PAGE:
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Saturated phase densities of (CO2 + H2O) at temperatures from (293 to 450) K and pressures up to 64 MPa

Authors
  • Efika, EC
  • Hoballah, R
  • Li, X
  • May, EF
  • Nania, M
  • Sanchez-Vicente, Y
  • Trusler, JPM
Publication Date
Jun 22, 2015
Source
UPCommons. Portal del coneixement obert de la UPC
Keywords
License
Unknown

Abstract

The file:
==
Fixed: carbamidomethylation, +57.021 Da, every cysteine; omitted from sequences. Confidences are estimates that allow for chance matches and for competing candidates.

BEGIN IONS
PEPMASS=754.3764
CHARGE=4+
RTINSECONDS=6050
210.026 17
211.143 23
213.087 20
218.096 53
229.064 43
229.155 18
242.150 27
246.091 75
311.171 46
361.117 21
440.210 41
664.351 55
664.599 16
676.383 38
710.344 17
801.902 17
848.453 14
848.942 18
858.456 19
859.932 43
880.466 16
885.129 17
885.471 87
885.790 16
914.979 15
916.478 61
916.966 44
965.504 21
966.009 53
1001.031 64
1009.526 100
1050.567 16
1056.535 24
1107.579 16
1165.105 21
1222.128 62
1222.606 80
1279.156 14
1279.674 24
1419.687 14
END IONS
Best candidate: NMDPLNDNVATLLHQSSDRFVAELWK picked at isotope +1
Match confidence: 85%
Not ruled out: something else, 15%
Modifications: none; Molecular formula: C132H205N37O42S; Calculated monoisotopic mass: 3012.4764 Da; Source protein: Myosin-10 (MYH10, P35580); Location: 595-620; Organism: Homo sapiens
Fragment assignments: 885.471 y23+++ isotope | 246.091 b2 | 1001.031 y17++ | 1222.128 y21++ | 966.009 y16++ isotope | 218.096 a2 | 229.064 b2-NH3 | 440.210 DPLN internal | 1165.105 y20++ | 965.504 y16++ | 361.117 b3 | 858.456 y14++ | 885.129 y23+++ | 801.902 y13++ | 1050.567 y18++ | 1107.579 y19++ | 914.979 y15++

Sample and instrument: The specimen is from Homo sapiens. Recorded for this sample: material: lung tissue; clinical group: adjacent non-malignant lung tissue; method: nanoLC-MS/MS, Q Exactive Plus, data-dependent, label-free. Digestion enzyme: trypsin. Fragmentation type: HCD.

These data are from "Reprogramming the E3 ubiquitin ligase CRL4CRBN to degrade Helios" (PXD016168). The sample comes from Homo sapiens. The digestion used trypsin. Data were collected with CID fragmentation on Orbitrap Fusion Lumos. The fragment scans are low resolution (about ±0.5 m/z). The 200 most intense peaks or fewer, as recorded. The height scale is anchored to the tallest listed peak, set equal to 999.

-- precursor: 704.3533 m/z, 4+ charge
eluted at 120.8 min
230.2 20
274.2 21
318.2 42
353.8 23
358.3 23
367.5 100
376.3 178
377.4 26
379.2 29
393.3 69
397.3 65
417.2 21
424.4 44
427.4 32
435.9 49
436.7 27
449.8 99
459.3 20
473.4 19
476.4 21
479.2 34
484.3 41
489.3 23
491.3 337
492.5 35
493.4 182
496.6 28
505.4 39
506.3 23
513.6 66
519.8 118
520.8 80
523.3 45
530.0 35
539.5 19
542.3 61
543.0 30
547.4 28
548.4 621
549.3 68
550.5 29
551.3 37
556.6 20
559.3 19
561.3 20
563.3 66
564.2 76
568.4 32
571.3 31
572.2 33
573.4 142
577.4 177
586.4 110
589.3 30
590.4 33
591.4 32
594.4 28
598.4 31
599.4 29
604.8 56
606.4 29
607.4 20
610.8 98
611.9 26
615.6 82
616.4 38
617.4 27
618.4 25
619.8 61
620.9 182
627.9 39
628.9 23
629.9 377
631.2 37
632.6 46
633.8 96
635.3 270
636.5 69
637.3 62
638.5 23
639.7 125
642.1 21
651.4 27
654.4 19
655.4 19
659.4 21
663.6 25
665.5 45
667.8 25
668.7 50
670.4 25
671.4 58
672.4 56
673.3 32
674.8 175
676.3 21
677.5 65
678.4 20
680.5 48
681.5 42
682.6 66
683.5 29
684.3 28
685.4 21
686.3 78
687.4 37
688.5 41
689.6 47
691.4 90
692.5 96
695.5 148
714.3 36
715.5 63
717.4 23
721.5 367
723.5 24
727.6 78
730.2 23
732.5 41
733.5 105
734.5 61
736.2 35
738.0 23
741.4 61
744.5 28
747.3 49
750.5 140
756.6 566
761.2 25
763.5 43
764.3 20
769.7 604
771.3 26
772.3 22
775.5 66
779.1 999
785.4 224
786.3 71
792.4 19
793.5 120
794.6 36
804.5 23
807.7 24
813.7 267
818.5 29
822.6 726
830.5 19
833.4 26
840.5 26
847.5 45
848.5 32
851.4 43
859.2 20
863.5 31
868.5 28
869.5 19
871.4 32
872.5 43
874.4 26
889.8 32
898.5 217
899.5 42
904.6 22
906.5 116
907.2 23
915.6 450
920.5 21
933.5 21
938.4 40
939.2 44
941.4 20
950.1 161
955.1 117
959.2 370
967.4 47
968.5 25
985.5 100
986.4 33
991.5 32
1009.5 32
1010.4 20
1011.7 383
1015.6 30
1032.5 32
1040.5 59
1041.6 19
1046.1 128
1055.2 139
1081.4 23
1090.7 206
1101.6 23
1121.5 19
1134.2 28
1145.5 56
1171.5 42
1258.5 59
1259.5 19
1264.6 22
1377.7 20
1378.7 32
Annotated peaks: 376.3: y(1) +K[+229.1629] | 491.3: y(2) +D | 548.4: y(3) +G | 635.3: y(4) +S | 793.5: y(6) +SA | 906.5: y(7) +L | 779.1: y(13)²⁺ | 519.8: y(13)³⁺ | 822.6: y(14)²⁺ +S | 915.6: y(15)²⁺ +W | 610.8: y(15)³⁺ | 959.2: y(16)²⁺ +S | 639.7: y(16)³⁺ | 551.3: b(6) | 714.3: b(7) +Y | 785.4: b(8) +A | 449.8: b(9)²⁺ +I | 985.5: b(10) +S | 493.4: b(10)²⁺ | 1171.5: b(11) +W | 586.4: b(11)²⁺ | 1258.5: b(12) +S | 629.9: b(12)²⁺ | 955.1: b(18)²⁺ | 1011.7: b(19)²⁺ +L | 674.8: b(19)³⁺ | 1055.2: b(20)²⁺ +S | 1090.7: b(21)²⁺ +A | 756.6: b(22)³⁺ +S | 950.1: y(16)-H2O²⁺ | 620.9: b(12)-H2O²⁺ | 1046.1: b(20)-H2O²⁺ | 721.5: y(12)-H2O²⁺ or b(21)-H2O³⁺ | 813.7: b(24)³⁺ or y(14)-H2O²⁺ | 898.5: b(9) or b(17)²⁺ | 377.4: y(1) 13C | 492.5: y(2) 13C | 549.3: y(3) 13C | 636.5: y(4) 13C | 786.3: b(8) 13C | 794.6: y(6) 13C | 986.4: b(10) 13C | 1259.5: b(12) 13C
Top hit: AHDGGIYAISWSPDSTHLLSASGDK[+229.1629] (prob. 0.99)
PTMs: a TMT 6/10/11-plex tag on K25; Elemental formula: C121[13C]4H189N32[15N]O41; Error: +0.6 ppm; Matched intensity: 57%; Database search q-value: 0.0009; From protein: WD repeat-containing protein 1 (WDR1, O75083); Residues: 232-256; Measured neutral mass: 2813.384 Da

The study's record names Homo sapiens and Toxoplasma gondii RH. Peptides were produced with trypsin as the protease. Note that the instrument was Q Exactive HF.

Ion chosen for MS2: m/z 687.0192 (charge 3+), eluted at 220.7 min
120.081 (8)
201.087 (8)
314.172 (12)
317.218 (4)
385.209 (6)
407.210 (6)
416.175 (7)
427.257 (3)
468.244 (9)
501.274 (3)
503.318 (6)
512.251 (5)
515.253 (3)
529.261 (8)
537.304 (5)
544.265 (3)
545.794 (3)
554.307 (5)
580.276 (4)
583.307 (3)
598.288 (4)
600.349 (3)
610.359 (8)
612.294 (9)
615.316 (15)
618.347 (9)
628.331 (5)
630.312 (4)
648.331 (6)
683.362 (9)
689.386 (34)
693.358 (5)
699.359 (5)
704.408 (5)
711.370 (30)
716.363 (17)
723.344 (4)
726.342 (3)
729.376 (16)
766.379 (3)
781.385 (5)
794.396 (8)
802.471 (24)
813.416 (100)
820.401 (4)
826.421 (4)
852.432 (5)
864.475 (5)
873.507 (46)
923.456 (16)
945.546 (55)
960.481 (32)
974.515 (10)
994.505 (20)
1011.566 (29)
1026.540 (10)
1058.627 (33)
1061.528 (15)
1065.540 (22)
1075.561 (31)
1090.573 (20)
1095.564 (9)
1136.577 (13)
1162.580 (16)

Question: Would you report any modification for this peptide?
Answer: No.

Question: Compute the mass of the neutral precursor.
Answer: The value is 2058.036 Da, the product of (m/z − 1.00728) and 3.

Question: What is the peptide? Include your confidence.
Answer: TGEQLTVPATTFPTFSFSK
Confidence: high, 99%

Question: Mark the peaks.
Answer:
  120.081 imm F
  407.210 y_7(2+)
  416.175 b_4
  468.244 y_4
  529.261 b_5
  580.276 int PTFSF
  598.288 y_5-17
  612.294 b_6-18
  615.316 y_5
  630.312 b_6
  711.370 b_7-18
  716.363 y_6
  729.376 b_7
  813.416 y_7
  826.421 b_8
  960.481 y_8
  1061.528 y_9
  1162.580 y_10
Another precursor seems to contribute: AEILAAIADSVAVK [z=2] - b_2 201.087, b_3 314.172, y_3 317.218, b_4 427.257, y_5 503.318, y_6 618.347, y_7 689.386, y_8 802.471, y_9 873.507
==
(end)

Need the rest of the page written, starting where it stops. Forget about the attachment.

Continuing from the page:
An apparatus consisting of an equilibrium cell connected to two vibrating tube densimeters and two syringe pumps was used to measure the saturated phase densities of (CO2 + H2O) at temperatures from (293 to 450) K and pressures up to 64 MPa, with estimated average standard uncertainties of 1.5 kg · m−3 for the CO2-rich phase and 1.0 kg · m−3 for the aqueous phase. The densimeters were housed in the same thermostat as the equilibrium cell and were calibrated in situ using pure water, CO2 and helium. Following mixing, samples of each saturated phase were displaced sequentially at constant pressure from the equilibrium cell into the vibrating tube densimeters connected to the top (CO2-rich phase) and bottom (aqueous phase) of the cell. The aqueous phase densities are predicted to within 3 kg · m−3 using empirical models for the phase compositions and partial molar volumes of each component. However, a recently developed multi-parameter equation of state (EOS) for this binary mixture, Gernert and Span [32], was found to under predict the measured aqueous phase density by up to 13 kg · m−3. The density of the CO2-rich phase was always within about 8 kg · m−3 of the density for pure CO2 at the same pressure and temperature; the differences were most positive near the critical density, and became negative at temperatures above about 373 K and pressures below about 10 MPa. For this phase, the multi-parameter EOS of Gernert and Span describes the measured densities to within 5 kg · m−3, whereas the computationally-efficient cubic EOS model of Spycher and Pruess (2010), commonly used in simulations of subsurface CO2 sequestration, deviates from the experimental data by a maximum of about 8 kg · m−3.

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